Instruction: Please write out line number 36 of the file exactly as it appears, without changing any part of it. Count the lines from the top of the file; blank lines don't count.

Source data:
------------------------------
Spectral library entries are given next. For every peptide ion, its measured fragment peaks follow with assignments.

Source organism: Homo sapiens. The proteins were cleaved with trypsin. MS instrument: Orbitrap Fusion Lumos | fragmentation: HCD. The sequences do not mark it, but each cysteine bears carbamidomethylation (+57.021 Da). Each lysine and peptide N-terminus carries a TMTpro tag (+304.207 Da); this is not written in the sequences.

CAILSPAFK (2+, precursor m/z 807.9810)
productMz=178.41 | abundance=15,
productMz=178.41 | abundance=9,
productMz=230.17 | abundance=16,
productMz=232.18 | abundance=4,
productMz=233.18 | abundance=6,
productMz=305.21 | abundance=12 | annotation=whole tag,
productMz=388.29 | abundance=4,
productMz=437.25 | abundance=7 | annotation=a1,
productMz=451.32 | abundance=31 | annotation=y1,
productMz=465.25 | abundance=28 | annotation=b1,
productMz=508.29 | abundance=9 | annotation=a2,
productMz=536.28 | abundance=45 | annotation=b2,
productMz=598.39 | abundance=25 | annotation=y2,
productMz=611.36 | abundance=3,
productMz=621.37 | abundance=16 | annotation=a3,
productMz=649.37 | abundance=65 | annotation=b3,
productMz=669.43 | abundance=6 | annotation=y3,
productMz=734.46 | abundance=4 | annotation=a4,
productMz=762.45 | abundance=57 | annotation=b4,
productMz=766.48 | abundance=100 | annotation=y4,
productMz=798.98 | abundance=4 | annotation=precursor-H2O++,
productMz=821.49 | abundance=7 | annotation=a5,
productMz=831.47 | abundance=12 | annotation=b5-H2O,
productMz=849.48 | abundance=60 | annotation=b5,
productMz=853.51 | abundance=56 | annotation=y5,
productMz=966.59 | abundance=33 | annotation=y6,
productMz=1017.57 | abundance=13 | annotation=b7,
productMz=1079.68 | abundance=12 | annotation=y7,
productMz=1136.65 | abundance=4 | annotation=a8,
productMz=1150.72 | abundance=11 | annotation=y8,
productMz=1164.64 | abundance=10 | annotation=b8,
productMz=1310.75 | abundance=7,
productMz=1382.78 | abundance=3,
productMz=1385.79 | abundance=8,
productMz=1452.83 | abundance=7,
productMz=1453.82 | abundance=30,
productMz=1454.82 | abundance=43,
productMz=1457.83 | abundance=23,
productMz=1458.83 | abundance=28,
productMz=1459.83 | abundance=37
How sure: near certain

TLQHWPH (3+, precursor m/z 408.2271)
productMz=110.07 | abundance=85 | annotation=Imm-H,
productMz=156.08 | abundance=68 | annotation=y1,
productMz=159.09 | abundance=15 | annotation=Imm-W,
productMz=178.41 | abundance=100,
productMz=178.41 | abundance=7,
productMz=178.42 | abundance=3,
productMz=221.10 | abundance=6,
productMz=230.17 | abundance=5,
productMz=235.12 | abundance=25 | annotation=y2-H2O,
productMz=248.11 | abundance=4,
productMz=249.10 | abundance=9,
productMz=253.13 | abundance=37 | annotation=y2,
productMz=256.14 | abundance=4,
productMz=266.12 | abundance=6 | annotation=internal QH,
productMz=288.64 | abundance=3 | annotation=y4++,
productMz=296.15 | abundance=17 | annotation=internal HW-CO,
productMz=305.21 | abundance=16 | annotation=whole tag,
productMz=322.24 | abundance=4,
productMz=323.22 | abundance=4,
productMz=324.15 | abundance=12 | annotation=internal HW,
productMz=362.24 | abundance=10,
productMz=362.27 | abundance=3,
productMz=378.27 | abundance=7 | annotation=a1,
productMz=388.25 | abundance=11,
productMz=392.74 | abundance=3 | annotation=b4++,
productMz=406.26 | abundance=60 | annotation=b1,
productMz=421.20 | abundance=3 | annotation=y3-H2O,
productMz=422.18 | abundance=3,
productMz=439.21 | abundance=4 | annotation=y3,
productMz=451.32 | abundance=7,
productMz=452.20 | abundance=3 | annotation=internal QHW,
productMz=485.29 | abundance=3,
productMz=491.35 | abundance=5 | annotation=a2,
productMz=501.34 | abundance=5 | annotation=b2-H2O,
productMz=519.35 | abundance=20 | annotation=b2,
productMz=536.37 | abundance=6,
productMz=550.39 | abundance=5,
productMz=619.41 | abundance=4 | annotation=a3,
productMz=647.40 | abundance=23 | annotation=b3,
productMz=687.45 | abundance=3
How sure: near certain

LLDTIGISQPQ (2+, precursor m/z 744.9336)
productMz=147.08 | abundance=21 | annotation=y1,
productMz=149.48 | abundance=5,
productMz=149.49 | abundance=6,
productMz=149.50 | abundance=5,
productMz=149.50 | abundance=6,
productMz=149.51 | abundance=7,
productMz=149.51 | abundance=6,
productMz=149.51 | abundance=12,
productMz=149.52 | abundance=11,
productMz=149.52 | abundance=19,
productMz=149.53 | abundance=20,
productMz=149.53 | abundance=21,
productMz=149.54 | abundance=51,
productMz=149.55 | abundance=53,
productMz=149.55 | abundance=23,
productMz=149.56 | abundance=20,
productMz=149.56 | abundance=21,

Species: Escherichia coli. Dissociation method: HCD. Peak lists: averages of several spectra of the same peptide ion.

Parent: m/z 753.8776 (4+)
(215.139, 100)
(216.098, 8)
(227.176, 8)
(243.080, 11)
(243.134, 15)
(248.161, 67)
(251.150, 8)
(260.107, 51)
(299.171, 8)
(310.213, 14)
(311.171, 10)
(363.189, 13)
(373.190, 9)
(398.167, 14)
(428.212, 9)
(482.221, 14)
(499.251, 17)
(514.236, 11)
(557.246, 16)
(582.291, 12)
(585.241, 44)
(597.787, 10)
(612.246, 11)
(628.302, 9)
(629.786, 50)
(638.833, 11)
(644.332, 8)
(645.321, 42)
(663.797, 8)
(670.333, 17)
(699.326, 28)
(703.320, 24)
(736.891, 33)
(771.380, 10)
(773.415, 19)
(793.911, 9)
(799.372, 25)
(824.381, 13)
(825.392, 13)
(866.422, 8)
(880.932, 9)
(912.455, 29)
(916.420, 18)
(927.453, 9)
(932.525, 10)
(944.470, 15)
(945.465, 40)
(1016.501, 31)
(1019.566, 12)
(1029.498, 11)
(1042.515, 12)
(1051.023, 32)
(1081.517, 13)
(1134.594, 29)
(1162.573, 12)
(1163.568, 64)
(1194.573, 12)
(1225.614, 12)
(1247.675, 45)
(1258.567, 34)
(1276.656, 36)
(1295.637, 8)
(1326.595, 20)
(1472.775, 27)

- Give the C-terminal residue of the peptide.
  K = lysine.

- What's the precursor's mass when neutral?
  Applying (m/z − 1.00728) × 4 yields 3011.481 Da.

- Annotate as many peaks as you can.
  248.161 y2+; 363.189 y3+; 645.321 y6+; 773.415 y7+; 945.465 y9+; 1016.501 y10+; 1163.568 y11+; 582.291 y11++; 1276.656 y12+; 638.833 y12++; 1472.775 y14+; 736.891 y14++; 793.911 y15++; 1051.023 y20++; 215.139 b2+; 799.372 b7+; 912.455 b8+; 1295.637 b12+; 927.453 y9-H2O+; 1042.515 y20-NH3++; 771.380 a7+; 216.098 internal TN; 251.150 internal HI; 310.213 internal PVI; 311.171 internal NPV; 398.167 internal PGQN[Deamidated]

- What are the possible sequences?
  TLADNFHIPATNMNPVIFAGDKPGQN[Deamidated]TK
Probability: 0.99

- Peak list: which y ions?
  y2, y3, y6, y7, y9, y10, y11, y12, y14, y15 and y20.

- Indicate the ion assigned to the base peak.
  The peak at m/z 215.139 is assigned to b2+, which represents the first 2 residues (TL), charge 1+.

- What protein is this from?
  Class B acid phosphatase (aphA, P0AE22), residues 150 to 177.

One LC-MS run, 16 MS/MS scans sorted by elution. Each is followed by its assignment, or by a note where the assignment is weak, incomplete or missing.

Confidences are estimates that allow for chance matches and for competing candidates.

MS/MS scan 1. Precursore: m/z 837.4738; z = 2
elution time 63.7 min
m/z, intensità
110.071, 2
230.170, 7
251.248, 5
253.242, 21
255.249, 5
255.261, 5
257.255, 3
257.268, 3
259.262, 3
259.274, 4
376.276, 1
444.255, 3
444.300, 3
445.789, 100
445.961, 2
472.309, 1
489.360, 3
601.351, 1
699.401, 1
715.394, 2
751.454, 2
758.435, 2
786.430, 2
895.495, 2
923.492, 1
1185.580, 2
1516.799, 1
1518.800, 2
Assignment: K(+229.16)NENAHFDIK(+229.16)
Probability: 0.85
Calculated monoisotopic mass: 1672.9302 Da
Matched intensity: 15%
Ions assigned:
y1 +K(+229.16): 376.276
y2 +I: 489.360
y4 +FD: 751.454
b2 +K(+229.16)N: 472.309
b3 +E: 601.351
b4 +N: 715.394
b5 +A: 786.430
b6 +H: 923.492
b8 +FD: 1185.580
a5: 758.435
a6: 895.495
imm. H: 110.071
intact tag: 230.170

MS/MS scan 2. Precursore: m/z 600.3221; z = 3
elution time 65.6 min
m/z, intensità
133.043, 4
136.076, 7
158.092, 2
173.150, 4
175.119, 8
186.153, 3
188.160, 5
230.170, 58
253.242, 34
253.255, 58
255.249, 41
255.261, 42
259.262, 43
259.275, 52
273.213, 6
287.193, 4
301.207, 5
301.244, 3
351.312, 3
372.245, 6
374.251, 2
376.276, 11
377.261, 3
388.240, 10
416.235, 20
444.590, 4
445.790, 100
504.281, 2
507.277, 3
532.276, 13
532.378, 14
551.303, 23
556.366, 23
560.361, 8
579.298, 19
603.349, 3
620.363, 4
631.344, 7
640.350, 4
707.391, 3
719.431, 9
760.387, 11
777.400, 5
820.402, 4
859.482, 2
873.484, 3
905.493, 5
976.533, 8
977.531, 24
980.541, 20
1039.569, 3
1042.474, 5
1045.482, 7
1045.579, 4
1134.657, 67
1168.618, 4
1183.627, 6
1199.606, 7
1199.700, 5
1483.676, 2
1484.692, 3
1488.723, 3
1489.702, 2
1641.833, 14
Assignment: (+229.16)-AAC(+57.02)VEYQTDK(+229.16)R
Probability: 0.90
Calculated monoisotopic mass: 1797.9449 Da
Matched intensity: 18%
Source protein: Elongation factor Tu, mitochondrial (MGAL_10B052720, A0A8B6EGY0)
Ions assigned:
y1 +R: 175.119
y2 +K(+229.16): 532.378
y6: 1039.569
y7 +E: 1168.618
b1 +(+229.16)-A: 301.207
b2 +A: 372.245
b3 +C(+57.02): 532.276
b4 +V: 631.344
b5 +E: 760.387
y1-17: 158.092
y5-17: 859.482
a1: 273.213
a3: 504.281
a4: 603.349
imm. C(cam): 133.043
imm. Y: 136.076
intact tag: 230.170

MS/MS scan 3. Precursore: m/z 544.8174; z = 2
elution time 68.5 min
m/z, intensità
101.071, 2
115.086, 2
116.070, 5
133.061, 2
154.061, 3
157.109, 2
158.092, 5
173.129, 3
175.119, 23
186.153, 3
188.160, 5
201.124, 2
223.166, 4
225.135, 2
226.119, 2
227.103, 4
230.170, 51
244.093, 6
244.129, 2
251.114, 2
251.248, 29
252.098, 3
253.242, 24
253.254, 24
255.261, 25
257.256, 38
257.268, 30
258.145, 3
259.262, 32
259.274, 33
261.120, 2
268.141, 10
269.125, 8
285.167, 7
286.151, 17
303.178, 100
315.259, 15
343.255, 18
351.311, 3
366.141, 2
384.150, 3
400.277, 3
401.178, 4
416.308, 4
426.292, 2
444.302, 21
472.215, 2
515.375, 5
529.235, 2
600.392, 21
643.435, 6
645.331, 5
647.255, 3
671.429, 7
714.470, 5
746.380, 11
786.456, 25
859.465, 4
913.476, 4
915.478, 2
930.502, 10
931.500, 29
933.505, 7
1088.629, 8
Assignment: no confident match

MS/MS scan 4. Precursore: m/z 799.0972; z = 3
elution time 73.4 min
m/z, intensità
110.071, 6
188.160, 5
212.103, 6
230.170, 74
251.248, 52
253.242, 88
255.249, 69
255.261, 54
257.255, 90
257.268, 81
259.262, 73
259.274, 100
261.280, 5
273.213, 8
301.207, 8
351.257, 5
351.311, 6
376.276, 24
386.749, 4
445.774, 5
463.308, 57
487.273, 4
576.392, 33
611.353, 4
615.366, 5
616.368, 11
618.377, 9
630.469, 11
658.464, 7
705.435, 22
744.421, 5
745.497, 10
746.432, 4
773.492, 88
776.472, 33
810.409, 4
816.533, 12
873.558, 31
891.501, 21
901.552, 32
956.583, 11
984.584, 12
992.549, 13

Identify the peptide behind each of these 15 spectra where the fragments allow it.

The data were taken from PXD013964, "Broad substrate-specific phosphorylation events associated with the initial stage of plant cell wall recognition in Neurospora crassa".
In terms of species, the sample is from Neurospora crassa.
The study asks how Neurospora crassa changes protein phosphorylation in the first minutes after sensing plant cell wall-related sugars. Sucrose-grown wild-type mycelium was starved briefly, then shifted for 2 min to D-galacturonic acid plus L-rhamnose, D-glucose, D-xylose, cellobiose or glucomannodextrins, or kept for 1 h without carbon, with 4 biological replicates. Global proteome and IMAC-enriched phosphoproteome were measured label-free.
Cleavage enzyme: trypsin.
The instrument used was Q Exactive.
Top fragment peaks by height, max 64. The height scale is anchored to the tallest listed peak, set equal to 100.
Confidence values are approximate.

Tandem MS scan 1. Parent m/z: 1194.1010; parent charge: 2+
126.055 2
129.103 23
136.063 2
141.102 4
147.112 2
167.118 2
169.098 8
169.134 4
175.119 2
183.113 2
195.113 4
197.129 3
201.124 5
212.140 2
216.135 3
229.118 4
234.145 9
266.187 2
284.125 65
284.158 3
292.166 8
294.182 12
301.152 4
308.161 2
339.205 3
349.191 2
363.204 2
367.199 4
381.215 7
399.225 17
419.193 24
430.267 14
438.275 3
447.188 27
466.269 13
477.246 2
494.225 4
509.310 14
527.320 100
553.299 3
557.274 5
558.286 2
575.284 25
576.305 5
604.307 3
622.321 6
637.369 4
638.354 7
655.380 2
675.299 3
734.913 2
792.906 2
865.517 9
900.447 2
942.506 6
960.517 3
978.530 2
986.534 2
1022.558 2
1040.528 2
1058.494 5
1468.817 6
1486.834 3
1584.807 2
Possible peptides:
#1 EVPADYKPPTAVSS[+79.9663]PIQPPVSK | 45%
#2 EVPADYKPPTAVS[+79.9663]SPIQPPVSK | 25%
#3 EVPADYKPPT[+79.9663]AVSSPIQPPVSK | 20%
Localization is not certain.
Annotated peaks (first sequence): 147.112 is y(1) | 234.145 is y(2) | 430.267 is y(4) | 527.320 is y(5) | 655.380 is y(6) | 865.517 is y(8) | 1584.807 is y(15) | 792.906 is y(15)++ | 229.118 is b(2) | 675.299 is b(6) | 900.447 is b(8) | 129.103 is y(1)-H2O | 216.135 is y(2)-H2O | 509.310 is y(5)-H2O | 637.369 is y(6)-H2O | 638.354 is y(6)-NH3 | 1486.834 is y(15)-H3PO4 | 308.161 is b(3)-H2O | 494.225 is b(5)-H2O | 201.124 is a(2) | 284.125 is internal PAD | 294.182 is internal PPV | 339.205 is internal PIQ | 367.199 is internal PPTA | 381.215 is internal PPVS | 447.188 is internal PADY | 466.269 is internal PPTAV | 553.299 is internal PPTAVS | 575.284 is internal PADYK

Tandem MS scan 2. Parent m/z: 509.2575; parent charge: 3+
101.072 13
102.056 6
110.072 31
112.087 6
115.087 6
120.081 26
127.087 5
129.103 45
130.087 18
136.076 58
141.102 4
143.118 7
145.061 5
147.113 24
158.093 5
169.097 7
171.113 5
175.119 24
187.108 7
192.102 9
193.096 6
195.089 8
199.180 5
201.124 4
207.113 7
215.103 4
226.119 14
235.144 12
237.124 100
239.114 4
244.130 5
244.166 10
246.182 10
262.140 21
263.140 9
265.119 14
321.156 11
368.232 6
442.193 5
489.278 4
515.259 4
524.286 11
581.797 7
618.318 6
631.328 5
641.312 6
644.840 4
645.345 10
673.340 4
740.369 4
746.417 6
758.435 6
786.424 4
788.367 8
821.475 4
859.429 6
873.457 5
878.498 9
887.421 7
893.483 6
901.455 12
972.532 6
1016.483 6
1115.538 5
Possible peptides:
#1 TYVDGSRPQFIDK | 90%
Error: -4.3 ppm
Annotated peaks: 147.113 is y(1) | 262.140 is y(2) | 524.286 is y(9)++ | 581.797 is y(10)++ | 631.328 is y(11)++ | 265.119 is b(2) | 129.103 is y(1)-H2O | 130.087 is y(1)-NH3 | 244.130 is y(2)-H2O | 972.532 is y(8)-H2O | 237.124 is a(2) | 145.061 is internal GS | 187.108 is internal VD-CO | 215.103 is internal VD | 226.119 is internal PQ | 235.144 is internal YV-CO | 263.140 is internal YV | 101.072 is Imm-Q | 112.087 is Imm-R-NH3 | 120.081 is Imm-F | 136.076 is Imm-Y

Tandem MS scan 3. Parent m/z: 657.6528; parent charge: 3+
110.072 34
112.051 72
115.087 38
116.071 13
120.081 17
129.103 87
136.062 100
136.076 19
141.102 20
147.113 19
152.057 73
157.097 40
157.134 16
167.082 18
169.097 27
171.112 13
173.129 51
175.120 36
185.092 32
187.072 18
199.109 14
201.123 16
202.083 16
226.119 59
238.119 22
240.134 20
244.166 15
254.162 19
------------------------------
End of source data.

productMz=1382.78 | abundance=3,